• servers choking... (Score:5, Informative)

    by ninjaz (1202) on Monday October 16, 2006 @09:45AM (#16452607)
    First, some stats on the mail server I use from a year ago yesterday and yesterday:

    October 15 2005 :

    Pieces of spam blocked by realtime blocklists: 9062

    Top blocklists:
    sbl-xbl.spamhaus.org 7193
    bl.spamcop.net 1648
    dnsbl.njabl.org 221

    October 15 2006:

    Pieces of spam blocked by realtime blocklists: 47429

    Top blocklists:
    sbl-xbl.spamhaus.org 40631
    bl.spamcop.net 5240
    dnsbl.njabl.org 1558

    As spamhaus is currently rejecting 40631 emails which consequently don't have to be processed by spamassassin, it would be definitely be felt on this server were Spamhaus to become available. In fact, the reason I started using RBLs to begin with was due to one of the Spamhaus ROKSO culprits sending about 20,000 messages per hour to a dictionary list of users at a hosted domain. The server was dying then, but using OpenBSD's pf databases together with the spamhaus SBL, the problem was stopped cold.

  • 60K spam (Score:3, Interesting)

    by kisrael (134664) on Monday October 16, 2006 @10:45AM (#16453405) Homepage
    The best way to get enough spam to swamp almost any filter is to fwd all mail for a domain to a single inbox.

    Google has reported 60K spam over the last 30 days, and about 10 messages in hour still get through to my inbox.

    Worse is these asscactuses start sending mail that looks like it was from my domain, so I get all the bounces, and look like an asshole myself.

    That one Russian spammer who was savagely murdered... it's hard to drum up sufficient sympathy for that.

    If all the world is bending over backwards to find new ways of plugging their ears, stop yelling.
  • Good To See... (Score:3, Interesting)

    by eno2001 (527078) on Monday October 16, 2006 @12:28PM (#16455009) Homepage Journal
    ...that we're not the only ones. I've seen the rate of blocked spam messages on our spam firewall increase from 75% to 97% in the past few months. That means only 3% of our total message stream is allowed through as "legit" and our users are STILL seeing about 20 spam messages a day. So this, is apparently normal e-mail in this day and age? Sad.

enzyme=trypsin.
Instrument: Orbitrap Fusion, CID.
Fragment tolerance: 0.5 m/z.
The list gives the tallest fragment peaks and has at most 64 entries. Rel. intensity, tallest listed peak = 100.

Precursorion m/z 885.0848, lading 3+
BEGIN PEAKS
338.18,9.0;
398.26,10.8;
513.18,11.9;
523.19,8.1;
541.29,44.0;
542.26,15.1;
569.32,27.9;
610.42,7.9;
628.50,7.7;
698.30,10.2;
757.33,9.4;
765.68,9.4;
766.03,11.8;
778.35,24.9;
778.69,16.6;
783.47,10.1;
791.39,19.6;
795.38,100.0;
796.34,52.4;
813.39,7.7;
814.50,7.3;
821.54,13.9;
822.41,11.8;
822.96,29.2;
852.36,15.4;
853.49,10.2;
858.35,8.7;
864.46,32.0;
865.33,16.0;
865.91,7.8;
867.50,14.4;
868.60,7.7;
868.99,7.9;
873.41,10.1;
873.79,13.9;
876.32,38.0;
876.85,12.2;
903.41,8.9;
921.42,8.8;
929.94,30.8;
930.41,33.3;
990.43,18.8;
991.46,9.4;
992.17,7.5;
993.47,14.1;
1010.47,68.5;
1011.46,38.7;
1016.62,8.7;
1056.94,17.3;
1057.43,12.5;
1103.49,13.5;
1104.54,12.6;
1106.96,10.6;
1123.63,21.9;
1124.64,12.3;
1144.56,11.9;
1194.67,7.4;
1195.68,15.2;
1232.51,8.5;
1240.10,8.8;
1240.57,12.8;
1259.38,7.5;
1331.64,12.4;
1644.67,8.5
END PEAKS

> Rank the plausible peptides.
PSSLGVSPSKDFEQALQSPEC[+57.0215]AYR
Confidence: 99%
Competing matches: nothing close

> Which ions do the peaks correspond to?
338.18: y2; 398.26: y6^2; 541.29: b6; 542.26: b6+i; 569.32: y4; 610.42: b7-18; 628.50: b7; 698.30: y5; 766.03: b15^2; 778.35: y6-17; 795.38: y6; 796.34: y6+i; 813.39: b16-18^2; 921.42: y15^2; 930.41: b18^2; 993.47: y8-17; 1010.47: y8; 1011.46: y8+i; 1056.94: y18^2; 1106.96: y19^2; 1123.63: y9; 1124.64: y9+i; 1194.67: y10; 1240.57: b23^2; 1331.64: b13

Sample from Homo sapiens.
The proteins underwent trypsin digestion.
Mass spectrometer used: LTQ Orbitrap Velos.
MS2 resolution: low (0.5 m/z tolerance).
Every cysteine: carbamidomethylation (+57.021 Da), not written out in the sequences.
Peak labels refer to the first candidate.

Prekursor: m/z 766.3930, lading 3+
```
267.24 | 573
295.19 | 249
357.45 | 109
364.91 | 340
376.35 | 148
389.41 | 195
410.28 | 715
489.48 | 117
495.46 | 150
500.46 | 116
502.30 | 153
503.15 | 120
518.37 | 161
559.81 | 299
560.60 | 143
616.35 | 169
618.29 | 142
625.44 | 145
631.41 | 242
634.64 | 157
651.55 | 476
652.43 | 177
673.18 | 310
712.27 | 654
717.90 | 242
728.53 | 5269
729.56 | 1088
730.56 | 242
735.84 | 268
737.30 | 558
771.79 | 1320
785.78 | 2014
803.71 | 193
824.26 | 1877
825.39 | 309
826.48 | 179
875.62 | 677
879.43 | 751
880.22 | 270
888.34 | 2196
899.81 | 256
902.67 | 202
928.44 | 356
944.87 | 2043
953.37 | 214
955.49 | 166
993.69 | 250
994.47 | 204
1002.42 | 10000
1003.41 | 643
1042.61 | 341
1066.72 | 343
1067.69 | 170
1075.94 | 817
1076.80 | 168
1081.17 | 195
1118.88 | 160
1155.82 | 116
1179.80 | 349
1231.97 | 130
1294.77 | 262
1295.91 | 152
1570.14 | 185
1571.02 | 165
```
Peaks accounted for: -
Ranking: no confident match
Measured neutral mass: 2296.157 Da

• Spammers (Score:3, Interesting)

    by Bartmoss (16109) on Monday October 16, 2006 @01:24PM (#16456009) Homepage Journal
    I am serious: If any politican would seek to introduce the death penalty for spammers, he'd have my vote. I have lived with this nonsense now for ten years, and my patience is wearing thin.

    I agree that spam email is about 90% of traffic. In my case the ratio is probably even higher. I get a lot of spam. Most of it gets filtered out by spamcop.

    If RBLs suddenly became unavailable, the only - and I do mean only - option for me would be to reject any email that doesn't come with correct sender verification of some sort, say, SPF. Then, once spammers start using those systems too I'd have to start whitelisting senders.

    I really can't believe that the US is putting up with that. I think only judges who have no email account could even agree to hear such a case.
  • by swordgeek (112599) on Monday October 16, 2006 @07:54PM (#16461975) Journal
    I'd love to see all of the spam-fighting services go on strike for a week. DNS blackholes, spam filters, the works. Let spam flow uninterrupted. Let every user on the internet see just how bad spam really is. THAT would get some useful laws in place, and some criminals behind bars.

    Unfortunately, too much of the IT economy is closely tied to fighting spam, and they can't afford to let that happen.